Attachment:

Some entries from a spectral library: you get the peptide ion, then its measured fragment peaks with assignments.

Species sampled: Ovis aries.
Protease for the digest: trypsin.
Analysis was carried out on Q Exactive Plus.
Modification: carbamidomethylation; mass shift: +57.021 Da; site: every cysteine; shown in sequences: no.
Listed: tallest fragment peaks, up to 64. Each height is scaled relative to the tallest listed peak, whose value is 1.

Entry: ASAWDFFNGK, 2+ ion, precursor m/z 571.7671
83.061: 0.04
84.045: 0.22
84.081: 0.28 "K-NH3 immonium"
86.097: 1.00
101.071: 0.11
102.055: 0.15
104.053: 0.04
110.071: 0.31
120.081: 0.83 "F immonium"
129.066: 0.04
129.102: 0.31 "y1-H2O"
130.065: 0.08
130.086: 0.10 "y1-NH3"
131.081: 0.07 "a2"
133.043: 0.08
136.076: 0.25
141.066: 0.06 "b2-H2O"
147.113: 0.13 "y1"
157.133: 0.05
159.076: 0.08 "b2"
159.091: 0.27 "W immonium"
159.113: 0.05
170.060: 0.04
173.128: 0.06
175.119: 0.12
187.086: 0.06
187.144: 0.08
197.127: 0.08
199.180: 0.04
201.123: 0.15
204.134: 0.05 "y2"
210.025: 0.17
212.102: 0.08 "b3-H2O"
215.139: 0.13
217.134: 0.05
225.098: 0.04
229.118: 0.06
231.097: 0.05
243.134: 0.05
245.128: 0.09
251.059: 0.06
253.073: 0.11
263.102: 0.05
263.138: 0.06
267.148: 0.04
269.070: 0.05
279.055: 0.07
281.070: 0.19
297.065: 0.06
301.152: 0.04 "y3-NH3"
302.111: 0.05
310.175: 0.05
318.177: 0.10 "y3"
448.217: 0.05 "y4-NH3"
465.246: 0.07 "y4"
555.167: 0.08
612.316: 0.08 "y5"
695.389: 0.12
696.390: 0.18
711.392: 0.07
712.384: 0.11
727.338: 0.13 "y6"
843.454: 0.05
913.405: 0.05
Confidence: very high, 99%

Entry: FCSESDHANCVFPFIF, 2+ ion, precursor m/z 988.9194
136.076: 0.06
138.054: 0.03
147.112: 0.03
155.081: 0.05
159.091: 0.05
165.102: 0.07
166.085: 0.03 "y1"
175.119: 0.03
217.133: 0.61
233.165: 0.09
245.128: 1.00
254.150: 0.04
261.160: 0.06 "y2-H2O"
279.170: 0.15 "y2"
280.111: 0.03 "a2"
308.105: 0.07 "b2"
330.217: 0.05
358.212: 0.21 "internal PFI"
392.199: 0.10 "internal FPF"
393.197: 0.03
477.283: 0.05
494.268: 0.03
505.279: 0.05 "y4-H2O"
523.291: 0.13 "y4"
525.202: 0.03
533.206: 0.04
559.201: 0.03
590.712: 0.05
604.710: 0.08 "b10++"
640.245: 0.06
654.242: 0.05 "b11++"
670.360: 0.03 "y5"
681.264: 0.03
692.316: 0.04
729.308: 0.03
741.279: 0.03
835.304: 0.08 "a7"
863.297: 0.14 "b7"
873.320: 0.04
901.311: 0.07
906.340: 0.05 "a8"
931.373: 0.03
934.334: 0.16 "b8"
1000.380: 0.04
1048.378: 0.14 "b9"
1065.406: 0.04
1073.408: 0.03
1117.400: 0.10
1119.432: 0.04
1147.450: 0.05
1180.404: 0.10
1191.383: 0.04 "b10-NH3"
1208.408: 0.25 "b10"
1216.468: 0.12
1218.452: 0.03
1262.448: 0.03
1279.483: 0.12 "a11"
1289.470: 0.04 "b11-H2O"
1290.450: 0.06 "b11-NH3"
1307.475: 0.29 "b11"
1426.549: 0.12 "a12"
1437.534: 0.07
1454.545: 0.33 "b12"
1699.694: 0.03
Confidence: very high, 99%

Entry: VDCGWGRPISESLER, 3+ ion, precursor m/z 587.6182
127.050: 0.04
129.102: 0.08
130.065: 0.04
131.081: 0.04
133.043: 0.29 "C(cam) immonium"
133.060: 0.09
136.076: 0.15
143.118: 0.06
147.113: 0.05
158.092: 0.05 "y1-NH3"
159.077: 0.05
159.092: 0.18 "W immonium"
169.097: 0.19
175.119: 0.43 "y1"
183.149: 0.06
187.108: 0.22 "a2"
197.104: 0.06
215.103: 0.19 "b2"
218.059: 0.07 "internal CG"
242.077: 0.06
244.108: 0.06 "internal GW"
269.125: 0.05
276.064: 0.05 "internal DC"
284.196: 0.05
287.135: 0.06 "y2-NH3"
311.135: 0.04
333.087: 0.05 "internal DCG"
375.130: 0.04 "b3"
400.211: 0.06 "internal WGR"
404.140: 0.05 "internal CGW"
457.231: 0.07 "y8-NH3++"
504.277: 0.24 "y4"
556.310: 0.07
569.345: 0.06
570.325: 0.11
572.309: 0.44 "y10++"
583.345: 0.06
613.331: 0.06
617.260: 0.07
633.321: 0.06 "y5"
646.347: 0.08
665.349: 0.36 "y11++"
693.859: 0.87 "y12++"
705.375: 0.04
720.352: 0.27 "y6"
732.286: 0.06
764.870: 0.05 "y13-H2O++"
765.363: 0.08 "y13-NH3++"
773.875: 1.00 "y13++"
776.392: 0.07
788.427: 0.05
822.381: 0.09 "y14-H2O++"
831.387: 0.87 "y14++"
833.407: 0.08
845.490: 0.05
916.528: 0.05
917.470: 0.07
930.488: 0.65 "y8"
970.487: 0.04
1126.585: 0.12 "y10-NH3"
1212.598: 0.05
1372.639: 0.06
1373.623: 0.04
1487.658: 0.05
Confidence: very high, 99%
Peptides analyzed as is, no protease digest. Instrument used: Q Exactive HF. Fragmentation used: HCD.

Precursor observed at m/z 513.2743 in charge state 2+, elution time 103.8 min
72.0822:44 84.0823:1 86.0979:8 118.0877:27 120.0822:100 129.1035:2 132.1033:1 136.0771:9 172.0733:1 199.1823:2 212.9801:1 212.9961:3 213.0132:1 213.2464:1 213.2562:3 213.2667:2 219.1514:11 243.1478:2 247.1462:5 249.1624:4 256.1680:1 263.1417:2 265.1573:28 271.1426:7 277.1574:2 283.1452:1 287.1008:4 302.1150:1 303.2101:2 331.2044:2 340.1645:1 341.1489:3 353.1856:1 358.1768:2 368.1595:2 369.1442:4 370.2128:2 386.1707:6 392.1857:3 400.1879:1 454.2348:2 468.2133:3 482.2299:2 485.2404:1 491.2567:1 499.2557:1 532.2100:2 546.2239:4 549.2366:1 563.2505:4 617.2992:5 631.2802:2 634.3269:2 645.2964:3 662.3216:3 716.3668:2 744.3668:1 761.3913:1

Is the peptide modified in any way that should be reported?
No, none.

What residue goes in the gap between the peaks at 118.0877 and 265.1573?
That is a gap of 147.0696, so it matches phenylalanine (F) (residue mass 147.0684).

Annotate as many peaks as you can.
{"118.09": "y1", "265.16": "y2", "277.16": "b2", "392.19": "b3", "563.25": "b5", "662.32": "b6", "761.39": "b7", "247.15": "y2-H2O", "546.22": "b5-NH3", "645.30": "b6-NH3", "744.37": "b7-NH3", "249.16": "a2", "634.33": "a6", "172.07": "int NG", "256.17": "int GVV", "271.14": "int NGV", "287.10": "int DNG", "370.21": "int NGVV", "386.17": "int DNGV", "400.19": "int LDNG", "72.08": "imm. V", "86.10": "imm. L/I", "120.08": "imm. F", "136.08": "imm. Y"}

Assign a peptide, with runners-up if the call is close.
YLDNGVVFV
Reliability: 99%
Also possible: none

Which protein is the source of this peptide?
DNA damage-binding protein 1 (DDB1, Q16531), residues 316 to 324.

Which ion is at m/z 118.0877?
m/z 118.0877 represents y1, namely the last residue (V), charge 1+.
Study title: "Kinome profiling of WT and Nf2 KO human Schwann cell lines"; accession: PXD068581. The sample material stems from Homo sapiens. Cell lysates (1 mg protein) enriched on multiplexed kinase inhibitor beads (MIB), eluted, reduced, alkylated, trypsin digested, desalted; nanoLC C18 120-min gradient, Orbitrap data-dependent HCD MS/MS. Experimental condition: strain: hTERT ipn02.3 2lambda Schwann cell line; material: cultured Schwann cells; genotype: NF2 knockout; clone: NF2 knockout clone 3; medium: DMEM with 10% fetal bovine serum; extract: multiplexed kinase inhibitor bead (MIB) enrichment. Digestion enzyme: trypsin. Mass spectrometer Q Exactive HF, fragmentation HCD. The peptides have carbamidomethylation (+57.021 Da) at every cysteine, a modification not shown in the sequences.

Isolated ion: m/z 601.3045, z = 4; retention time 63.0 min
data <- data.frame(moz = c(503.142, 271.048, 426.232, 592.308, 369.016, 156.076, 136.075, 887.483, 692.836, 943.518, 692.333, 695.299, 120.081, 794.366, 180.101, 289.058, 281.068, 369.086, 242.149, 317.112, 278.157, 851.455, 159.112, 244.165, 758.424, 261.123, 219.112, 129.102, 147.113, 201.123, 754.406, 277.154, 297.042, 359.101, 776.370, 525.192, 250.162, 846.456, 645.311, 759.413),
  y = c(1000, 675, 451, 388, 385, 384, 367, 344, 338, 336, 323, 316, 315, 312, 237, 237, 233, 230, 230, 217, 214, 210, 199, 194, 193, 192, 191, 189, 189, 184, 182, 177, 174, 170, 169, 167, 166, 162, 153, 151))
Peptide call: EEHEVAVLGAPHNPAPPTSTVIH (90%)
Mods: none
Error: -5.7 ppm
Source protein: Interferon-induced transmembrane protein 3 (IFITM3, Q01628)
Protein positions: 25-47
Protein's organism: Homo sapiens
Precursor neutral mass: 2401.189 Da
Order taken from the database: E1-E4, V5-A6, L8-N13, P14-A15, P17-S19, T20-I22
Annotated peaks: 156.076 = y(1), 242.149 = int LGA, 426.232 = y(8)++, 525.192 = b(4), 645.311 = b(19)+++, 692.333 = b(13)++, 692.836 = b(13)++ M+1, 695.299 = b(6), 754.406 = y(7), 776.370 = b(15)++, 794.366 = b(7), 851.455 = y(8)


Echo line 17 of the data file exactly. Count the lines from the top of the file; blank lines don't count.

129.066: 0.04